Media Forum: Is i now breeding optimism?

Are advertisers hopeful about the paper's prospects.

We little guessed how much you could achieve with Jemima Khan, Dom Joly and a half-consumed pint of lager. A television ad starring, in no particular order, all three of the above, has apparently worked wonders for The Independent's cheap (20p coverprice) and cheerful (with easily digestible content aimed at commuters on their 30-minute journeys) spin-off, i.

When it launched on 26 October last year, to passable acclaim and the backing of a more-than-fair PR wind, it set itself an ambitious 400,000 circulation target; but in the run-up to Christmas, there were rumours (neither confirmed nor denied, despite the provocations of rival publishers) that it was selling well below 100,000.

It's a tidy little newspaper, according to some. A more than modest proposal, according to others. The fear was that it would soon become a moderately diverting footnote to media history. And then the TV campaign hit our screens. Two weeks ago, sales had surged to an average of 165,000, with a peak of 185,000 on the Thursday.

When it launched, advertisers using The Independent, in a classic BOGOF gesture, went into i for no extra consideration. Now, The Independent is inviting advertisers to pay for the privilege.

There is, as yet, no official Audit Bureau of Circulations figure (and some buyers are irritated about this, because they were initially told that circulation figures would come on stream beginning with the November average) but advertisers are being guaranteed a combined circulation, across The Independent and i, of 340,000 - with hardly any bulks on the main paper and none at all on i. The new title's first ABC will be published, all being well, in the first week of March.

So how does the industry now feel about its prospects? Rather hopeful, Keith Moor, Santander's director of brand and communication, responds. He explains: "We see i in the context of a growing trend of innovation within the business - and you can't look at it without referencing (News Corp's iPad initiative) The Daily. I'd also point to The Times and The Sunday Times apps, which make content digestible across the whole week. Currently, some media owners are looking at changing the model, others are lagging behind a little bit. Everything is up for grabs once more."

In fact, he says it's a bit like when the quality papers were looking at a move to tabloid: "There were people at the time who said: 'You can't do that.' Well, yes you can. Evolution in formats will continue happening. As for whether i's current performance can be sustained - as we ourselves know, new brands suffer when they aren't promoted."

And that, clearly, is a worry for other observers too. Rob Lynam, the head of trading, non-broadcast, at MEC, points out that the current campaign can't be maintained indefinitely. Yet he adds: "I'll have to admit, though, that its success has taken me by surprise. You can point to the fact that it's considerably cheaper than other newspapers - and especially quality newspapers. But then you can't really compare it with the other qualities because its offering is so different. When it launched, they were giving it away and there was a significant PR factor - but when we heard that its sales soon fell away, we had to wonder. Anything that gives the newspaper industry a boost has to be welcomed."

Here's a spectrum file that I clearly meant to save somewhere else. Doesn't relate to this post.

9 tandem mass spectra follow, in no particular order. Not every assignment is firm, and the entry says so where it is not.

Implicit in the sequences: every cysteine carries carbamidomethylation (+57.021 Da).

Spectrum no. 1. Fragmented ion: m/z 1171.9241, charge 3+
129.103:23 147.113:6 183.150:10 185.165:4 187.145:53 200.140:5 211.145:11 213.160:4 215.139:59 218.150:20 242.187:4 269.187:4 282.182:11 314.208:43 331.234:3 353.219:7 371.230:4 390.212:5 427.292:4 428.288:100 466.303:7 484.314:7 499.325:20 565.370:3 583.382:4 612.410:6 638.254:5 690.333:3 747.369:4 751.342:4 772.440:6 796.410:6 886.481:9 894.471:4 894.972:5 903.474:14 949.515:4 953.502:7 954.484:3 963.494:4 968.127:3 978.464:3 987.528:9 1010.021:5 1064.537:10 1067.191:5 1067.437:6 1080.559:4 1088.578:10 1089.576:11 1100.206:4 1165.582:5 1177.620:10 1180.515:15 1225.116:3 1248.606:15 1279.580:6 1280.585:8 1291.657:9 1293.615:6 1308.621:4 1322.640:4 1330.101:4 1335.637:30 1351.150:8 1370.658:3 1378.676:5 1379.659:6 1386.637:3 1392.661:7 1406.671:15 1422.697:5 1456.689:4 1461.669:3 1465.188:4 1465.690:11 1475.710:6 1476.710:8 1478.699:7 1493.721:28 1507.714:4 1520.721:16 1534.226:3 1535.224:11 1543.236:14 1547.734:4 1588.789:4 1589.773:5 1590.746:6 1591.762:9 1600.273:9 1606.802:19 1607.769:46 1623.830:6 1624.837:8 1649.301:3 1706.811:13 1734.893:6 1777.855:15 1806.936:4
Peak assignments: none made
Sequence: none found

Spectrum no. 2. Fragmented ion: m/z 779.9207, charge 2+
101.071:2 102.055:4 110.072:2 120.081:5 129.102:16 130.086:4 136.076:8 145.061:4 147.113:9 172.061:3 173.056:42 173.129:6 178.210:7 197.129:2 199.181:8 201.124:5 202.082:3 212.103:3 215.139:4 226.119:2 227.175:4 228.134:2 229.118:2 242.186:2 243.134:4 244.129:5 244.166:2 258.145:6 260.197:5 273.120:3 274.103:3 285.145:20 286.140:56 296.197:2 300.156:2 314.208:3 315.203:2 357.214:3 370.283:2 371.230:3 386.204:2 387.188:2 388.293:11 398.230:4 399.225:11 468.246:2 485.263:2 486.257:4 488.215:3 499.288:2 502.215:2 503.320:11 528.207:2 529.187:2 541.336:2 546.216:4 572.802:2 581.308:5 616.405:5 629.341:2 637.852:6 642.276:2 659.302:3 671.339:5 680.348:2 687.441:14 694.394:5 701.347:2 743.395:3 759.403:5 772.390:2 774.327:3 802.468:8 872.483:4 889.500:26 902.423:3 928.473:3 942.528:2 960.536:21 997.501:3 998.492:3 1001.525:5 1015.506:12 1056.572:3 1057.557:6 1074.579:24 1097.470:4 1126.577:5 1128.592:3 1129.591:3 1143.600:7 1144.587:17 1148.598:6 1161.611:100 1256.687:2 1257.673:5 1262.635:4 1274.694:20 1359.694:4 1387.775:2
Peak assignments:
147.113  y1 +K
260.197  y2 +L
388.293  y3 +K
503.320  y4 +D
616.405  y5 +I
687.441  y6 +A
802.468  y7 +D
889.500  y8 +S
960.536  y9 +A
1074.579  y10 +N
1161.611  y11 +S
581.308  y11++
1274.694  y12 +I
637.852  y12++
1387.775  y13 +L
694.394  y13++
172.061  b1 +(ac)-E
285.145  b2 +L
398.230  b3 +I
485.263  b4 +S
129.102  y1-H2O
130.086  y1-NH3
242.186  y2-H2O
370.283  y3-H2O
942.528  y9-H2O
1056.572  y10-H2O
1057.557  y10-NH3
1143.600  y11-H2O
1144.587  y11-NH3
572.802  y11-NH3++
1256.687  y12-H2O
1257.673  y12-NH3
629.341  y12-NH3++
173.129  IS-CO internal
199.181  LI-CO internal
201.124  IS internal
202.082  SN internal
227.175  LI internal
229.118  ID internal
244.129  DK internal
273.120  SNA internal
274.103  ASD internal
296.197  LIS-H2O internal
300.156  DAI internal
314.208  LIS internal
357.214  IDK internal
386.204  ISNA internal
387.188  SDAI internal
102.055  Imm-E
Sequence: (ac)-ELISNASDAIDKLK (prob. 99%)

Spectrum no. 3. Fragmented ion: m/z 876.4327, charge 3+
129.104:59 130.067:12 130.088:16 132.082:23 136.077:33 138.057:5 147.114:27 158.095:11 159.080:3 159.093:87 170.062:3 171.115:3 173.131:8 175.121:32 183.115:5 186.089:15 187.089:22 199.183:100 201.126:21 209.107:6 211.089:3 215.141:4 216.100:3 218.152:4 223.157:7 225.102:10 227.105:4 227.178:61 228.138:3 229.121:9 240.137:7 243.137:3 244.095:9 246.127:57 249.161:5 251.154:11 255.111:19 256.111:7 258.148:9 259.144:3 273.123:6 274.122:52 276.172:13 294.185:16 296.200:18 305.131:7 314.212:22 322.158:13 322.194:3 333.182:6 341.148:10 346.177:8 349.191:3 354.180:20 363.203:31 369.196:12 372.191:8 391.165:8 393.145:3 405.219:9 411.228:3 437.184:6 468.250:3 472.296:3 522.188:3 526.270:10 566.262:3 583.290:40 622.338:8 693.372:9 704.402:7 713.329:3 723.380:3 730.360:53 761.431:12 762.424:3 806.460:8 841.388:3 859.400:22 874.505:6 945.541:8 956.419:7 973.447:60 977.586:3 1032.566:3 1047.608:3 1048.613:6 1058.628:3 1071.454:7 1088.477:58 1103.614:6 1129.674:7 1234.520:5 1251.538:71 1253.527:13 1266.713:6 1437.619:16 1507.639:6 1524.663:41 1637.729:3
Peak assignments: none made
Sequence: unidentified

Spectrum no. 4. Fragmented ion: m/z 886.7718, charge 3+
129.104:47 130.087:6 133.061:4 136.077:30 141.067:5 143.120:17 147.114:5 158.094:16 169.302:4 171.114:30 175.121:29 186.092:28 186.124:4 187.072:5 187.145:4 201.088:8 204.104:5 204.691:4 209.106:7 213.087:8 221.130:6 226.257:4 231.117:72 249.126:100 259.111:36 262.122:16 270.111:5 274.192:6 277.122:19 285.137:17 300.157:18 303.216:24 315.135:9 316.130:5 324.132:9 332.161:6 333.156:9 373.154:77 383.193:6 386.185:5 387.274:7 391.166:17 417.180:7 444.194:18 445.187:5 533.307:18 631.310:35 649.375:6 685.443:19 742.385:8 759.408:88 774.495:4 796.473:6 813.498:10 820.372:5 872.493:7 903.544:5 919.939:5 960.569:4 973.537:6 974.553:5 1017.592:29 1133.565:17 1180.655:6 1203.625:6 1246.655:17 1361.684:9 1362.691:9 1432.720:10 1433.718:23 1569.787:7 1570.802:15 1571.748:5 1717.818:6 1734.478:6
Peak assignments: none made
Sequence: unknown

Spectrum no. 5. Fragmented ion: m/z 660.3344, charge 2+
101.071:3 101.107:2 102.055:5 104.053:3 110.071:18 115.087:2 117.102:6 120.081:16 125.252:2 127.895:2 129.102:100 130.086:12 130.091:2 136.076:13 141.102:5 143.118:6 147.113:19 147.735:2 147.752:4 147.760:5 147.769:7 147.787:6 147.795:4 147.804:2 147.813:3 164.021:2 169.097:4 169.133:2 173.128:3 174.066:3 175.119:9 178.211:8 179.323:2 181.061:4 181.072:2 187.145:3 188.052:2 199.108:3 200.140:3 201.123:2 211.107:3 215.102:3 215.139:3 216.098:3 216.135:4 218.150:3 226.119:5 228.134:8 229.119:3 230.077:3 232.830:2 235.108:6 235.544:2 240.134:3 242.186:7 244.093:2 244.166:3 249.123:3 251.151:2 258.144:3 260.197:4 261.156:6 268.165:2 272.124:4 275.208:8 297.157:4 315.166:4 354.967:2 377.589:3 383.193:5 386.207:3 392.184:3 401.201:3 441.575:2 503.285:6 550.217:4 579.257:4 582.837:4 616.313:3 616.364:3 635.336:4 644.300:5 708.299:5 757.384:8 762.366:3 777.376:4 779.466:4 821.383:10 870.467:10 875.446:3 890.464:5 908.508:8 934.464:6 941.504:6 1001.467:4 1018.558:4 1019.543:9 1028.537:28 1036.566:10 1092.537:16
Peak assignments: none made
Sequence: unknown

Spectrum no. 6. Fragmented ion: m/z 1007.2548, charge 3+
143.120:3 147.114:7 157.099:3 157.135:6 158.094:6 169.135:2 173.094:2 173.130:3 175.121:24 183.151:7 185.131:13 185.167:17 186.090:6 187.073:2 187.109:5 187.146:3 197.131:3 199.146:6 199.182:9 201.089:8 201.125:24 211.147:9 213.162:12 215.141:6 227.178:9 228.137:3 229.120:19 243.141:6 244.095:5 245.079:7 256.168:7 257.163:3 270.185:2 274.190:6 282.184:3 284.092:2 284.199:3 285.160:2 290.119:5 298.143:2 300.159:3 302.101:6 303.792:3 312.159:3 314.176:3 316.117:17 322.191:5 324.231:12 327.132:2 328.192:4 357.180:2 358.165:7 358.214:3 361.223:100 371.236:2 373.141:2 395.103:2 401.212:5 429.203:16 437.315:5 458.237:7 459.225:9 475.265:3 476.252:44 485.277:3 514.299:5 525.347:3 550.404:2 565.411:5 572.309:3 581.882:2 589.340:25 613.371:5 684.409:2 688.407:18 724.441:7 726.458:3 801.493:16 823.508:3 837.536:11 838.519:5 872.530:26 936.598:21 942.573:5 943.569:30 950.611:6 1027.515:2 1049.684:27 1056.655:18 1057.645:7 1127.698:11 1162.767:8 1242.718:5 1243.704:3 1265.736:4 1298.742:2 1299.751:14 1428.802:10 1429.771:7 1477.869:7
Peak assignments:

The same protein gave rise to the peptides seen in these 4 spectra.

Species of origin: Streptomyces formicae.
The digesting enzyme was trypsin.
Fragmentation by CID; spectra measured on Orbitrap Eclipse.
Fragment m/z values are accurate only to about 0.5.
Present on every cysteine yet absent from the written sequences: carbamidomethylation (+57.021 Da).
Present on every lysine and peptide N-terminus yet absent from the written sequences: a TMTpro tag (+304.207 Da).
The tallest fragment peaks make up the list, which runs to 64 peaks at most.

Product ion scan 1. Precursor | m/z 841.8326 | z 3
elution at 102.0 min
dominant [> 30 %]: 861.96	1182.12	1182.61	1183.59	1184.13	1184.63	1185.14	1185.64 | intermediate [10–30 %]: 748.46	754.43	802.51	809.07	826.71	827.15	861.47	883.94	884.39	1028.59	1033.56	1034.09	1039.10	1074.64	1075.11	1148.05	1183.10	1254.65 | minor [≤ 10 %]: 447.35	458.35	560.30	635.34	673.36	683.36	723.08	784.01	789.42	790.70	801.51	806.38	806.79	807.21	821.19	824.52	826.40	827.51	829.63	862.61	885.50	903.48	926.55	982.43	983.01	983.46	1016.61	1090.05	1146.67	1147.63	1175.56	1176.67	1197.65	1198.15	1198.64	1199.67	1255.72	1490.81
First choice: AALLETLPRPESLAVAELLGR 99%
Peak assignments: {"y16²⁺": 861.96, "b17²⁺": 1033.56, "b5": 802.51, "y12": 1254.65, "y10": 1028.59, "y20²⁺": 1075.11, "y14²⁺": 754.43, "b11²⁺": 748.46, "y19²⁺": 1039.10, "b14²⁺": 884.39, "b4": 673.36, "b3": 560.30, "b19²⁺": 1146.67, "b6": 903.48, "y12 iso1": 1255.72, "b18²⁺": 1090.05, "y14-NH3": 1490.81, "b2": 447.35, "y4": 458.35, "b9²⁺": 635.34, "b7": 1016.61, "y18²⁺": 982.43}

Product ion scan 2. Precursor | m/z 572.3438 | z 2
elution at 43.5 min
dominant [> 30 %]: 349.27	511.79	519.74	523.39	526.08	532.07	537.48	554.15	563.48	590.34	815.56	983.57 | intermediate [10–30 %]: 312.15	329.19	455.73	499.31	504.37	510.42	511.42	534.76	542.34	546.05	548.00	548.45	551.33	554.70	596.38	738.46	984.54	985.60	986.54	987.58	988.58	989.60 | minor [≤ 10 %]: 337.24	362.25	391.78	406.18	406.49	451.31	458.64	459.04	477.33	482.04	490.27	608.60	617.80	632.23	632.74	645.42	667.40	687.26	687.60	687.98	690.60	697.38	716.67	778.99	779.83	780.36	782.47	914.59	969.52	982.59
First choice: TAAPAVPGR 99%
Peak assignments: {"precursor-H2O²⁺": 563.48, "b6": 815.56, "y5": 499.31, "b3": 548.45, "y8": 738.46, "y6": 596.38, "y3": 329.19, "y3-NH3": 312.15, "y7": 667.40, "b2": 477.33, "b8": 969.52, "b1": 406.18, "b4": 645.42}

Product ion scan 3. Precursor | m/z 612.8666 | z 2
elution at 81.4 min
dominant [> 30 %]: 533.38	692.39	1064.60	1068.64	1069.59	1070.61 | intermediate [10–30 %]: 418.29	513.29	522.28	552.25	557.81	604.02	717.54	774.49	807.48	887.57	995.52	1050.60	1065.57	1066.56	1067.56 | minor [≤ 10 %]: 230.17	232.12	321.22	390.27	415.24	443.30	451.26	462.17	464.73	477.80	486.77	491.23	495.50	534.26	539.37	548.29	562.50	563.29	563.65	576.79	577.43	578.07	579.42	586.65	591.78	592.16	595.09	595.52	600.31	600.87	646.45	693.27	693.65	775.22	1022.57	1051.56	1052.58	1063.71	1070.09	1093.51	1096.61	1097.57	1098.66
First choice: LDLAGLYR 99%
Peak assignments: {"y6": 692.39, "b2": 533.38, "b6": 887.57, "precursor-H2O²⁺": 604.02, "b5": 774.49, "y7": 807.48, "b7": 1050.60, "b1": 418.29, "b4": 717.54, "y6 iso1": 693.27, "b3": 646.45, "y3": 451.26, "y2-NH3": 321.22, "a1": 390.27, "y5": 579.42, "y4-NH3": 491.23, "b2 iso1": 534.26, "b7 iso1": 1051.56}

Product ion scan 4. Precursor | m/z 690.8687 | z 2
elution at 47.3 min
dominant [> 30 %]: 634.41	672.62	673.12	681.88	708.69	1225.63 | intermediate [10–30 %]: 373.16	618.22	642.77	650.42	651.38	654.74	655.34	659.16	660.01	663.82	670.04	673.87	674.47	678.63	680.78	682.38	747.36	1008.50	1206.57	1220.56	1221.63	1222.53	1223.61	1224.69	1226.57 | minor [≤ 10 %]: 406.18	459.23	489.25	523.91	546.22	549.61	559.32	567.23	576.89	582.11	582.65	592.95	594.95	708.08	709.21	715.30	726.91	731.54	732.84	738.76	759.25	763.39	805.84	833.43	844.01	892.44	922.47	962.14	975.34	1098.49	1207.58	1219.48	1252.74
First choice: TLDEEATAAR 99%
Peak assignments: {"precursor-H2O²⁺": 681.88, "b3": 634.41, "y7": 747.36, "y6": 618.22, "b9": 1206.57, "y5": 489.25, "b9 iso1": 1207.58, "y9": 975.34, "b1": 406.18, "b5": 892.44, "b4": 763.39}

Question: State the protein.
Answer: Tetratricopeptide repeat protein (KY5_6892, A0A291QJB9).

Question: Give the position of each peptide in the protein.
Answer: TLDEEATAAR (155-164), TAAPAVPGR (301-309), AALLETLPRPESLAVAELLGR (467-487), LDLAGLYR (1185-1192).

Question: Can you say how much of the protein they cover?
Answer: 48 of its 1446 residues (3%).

Absolutely, Liam Mullins, the head of press at the7stars, agrees. He comments: "As an agency, we've been quite supportive of i - and, in general, we want it to work. Innovation is a good thing for the newspaper industry, especially if it can bring younger people in. Where the editorial environment is concerned from an advertiser's point of view, the balance is about right between quality and the desire to create a digestible format. And it's true the numbers are looking good - but we'd like to get under their skin. Advertisers just don't know enough about who its readers are."

Quite, Toby Roberts, the head of strategy at OMD UK, says. He concludes: "Given quality newspaper circulations are down 12 per cent year on year, innovation in the quality market is to be applauded. The lack of a published circulation figure leaves us slightly concerned about how many people are buying i - and, crucially, unsure about who these people are.

"The current TV campaign shows that The Independent is serious about making this work. If it sustains its circulation, then it should be congratulated on a fantastic achievement - and if it has indeed brought new readers in to the paid-for sector, then maybe we'll see other players join in."

YES - Keith Moor, director of brand and communication, Santander

"I like new formats and taking consumers on new journeys. There is a move towards more streamlined and flexible news solutions. As long as i keeps performing, advertisers will keep supporting it."

MAYBE - Rob Lynam, head of trading, non-broadcast, MEC

"Given long-term circulation trends across the market, anything that can give the newspaper industry a boost is of interest. But it all depends on what happens when the TV campaign ends."

MAYBE - Liam Mullins, head of press, the7stars

"It has been difficult to convince some advertisers about the merits of The Independent - and that hasn't become easier now that i and The Independent have been packaged up in ad sales terms together."

MAYBE - Toby Roberts, head of strategy, OMD UK

"Is its current relative success sustainable? As a product, I don't know. But in strategic terms, it will be interesting to see if we are moving from a newspaper market driven by brand loyalty to one driven by innovation and novelty."

Got a view? E-mail us at campaign@haymarket.com.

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